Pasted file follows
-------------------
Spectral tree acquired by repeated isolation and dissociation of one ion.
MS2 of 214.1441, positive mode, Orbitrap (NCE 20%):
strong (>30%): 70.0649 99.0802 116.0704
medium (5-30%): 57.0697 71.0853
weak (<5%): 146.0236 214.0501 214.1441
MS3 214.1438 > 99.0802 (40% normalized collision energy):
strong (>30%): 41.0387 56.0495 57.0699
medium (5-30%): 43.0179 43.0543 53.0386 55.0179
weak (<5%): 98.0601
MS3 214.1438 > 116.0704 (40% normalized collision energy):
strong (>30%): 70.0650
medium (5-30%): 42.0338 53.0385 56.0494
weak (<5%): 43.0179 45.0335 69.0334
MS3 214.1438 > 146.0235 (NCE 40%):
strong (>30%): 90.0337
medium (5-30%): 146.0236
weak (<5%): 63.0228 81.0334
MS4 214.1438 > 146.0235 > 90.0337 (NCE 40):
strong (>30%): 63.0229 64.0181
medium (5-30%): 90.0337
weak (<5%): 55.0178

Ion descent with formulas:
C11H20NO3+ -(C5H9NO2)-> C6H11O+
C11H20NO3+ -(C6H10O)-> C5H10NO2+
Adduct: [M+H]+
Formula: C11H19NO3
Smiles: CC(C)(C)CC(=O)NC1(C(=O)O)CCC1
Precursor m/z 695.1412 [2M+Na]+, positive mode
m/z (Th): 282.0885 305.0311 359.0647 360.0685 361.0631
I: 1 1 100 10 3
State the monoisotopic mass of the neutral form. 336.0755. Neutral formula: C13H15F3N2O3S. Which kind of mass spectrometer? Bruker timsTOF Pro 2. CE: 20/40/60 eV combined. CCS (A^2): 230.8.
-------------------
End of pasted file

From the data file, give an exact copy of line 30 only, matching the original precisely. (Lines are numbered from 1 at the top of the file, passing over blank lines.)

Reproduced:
I: 1 1 100 10 3